I don’t need to say that today I got on the scale hoping to see improvement but instead saw a number I haven’t seen since I had an almost full-term baby growing inside me. I don’t need to say that my oldest child is struggling in school and feels like she’s dumb and brainless and her teacher doesn’t seem to care. I don’t need to say that my youngest baby is almost seven years old and doesn’t seem to need snuggling as much as he used to, and that I am simultaneously crushed and yet proud of his new independence. I don’t need to say how much I hate my haggard, saggy, dull, flabby reflection and how I don’t recognize the woman in the mirror. She is proof of how far I’ve fallen and how much I have ignored. I don’t need to say I am starting to avoid leaving the house because I am so embarrassed about who I have become. I don’t need to tell her that my house is such a wreck that it looks as if someone turned it upside down and shook it. That between the overdue library books, the laundry, the endless dishes, the constant vacuuming of tufts of cat hair and dust, and the cheese sticks I made an extra effort to go out and buy today that are “too hard” and “just not the same as the other ones” and therefore inedible, that I am slowly losing my mind. She already knows there is no new status on my latest job application, that my marriage is in pieces, and that the income from such a job is necessary for my independence. I don’t need to tell her that my husband is still sleeping in my guest bed even though we separated almost four years ago, and that I can’t seem to get away and be happy, even for an hour. She knows I worry. She knows I am lost. She knows I am lonely. I don’t need to say that one small jam jar of pinot noir sometimes turns into three, or that I took the first few quick sips at 4:30pm because I needed it and couldn’t wait.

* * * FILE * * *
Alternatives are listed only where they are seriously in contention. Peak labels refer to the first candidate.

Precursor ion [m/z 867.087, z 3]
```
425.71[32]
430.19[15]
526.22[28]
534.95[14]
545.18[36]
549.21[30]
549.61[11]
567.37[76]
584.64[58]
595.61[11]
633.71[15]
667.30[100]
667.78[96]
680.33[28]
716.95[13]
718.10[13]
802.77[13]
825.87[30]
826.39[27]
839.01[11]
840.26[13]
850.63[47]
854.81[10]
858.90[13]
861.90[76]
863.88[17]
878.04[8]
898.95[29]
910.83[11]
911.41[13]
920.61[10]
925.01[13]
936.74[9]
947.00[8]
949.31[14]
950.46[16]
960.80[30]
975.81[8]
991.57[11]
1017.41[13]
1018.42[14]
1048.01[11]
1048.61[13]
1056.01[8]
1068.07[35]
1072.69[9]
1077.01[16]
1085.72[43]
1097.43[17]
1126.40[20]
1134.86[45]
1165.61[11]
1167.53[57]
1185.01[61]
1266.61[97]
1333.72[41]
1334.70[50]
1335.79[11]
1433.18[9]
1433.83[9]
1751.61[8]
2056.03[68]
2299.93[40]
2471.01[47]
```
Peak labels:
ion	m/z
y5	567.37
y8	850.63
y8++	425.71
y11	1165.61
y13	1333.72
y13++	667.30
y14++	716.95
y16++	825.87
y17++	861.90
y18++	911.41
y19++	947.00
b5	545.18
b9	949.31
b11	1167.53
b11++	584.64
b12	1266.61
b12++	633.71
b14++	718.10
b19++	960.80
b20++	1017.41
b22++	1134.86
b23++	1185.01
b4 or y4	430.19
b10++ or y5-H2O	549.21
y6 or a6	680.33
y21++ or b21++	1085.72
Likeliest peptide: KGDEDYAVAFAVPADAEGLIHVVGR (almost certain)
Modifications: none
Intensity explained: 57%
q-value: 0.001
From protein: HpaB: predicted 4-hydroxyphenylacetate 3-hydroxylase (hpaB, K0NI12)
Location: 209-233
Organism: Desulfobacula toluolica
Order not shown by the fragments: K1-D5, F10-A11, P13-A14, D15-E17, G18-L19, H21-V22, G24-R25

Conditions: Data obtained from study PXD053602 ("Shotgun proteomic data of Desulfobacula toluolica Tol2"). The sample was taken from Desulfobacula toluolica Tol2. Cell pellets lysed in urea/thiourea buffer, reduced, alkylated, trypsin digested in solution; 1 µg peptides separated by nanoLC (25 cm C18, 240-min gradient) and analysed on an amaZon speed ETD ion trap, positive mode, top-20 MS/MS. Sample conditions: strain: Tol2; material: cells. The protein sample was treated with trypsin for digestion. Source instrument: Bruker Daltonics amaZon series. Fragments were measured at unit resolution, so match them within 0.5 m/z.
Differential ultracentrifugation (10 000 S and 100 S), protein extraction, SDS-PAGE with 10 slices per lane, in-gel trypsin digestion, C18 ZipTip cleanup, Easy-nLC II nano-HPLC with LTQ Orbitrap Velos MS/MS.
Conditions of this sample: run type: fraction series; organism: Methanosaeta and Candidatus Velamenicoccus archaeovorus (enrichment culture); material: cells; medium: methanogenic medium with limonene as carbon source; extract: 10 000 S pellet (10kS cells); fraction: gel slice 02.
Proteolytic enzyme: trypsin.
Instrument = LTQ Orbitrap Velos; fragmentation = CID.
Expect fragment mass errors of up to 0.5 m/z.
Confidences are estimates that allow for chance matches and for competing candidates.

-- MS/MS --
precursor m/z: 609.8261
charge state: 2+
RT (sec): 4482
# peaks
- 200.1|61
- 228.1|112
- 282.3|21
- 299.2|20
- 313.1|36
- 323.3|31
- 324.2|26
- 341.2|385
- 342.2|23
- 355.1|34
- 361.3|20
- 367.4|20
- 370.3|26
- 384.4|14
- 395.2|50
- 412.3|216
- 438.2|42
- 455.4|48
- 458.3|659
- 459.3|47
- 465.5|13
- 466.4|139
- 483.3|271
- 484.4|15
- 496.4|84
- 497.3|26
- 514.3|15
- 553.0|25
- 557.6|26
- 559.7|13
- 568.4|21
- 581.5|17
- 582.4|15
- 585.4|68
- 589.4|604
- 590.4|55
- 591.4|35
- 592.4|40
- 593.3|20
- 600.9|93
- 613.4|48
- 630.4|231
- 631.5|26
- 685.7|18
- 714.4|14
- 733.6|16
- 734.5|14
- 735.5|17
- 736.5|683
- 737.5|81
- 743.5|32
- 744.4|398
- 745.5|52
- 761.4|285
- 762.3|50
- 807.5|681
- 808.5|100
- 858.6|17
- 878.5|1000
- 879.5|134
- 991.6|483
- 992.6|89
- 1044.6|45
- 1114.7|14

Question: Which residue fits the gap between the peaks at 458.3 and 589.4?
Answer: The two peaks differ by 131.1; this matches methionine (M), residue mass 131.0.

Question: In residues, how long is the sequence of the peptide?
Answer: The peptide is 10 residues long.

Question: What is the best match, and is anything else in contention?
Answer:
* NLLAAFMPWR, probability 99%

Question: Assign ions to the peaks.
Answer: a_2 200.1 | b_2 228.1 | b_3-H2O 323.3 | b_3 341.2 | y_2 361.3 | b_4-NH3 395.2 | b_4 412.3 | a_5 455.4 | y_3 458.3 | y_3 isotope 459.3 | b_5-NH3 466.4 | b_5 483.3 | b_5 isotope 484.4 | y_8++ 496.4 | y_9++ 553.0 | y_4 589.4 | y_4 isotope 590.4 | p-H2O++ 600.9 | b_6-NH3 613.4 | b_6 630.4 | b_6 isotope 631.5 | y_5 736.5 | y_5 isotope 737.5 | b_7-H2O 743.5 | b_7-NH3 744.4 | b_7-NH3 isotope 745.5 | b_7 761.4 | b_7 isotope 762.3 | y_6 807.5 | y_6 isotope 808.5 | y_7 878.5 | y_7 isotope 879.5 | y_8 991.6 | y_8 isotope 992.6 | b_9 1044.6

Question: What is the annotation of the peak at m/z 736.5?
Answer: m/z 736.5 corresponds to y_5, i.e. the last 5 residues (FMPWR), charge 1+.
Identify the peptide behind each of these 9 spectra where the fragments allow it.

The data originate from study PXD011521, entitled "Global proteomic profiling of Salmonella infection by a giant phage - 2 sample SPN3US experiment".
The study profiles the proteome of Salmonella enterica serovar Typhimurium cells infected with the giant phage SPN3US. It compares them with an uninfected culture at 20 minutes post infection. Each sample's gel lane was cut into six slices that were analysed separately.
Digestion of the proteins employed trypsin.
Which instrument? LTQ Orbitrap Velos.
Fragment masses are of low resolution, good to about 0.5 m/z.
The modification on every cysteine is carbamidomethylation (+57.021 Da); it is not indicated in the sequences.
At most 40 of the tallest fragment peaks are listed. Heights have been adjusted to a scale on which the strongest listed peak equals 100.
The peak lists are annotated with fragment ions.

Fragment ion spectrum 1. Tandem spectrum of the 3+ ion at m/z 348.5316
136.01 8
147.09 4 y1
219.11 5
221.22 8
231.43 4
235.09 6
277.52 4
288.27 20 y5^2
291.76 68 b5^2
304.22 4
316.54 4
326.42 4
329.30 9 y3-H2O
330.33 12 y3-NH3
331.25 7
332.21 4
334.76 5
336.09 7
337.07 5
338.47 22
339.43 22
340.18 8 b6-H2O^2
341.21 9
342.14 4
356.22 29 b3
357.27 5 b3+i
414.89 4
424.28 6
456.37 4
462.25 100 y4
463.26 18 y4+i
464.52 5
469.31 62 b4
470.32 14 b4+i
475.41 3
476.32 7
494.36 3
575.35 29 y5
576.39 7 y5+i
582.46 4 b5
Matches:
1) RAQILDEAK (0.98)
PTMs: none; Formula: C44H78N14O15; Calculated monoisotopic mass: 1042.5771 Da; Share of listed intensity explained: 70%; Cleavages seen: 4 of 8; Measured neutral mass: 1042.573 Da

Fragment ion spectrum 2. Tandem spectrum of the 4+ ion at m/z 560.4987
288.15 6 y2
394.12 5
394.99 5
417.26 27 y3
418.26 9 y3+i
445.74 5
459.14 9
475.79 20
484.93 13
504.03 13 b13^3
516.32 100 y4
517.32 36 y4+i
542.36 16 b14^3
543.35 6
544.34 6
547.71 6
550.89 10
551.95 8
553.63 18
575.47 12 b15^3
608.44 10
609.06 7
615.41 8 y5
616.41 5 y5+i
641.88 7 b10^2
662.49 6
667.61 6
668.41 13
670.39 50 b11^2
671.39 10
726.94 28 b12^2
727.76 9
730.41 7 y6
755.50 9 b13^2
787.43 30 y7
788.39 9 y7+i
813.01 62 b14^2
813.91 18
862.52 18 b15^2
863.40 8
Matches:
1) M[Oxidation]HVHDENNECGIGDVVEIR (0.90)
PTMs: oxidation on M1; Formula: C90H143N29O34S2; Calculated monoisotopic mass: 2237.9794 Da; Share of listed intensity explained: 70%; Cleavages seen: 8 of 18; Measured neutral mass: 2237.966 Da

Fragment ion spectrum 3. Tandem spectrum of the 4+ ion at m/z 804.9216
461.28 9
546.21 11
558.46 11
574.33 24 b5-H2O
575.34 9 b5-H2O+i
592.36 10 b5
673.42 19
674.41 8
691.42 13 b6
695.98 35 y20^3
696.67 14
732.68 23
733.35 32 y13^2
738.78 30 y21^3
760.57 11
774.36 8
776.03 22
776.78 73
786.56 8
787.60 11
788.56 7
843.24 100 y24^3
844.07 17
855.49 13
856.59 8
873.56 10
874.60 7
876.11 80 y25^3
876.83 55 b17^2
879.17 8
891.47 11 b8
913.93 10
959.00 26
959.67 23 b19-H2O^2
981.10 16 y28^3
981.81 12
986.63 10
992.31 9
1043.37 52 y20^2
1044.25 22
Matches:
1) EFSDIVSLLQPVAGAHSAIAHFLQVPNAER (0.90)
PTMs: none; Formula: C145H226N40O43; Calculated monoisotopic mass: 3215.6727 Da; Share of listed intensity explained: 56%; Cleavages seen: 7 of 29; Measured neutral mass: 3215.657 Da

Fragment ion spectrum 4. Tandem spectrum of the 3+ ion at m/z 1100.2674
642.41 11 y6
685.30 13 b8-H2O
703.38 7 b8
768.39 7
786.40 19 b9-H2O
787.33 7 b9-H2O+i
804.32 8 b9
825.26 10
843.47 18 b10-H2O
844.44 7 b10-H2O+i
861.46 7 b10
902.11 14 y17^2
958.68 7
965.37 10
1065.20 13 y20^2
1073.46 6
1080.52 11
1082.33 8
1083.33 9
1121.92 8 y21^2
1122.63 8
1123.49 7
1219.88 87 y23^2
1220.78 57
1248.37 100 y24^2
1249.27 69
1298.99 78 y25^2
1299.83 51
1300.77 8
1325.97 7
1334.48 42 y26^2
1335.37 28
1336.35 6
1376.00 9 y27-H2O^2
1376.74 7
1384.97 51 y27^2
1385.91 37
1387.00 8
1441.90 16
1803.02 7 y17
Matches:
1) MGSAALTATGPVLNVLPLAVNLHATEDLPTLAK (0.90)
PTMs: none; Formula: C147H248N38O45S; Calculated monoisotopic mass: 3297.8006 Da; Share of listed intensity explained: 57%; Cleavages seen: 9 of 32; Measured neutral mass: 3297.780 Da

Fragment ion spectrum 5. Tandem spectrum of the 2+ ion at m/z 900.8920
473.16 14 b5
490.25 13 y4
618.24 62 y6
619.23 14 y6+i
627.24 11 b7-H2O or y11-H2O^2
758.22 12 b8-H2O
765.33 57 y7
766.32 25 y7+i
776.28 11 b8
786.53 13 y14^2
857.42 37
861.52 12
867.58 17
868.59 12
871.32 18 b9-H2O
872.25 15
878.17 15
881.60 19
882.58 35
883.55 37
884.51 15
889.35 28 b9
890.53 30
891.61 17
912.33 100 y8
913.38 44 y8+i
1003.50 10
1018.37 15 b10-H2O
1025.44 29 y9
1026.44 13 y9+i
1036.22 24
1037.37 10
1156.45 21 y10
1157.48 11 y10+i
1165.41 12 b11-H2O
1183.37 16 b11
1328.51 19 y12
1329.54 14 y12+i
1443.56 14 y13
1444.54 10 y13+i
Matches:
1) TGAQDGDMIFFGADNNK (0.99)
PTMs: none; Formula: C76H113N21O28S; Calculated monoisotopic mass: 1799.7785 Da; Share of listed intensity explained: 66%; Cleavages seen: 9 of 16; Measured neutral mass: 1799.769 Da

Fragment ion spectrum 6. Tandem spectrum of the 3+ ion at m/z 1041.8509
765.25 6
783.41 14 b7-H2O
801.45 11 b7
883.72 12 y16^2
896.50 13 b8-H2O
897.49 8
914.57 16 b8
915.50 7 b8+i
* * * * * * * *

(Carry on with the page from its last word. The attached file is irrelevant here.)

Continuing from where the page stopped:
She sent me a heart, which burst into lots of little hearts and made bubble sounds come out of my phone. Tomorrow I will make changes, but for now knowing someone is listening is enough.  

Redeployment, Part I

It was finally the day. He was coming home from a year long deployment to Syria and Iraq. So naturally I vacuumed the house, wiped dusty baseboards, cleaned both cat boxes, swished the toilets, and corralled loose, scattered toys into baskets downstairs. I had flowers on the coffee table and new guest towels folded in thirds in the bathroom. I had recently ordered a box of vintage Waterford wine glasses, so I took off the stickers and hung them in the china cabinet. I was a grownup, damn it, and determined to look like I was pulling it off. Forget that just a few days prior I found hopelessly stale and hardened pieces of chocolate chip waffle under the couch, often spent depressed mornings sleeping in jeans under a pink, fluffy afghan, and that I got to the point that buying a whole new stove seemed vastly preferable to attempting to clean the dried gunk puddles around the gas burners. I was going to do this. It was going to be a happy day. I had patriotic mylar star balloons that read “Welcome Back!” and spent fifty dollars on a single layer, round chocolate cake with cream cheese frosting from the fancy bakery on 17th Street. I realized I needed to leave a bit more time for getting ready, more than my usual routine of topping braided, unwashed hair with a gray denim radar cap. So that morning I showered, curled just the ends of my hair, and wore smudgy, purple eyeliner. Prepared, organized women have time for eyeliner.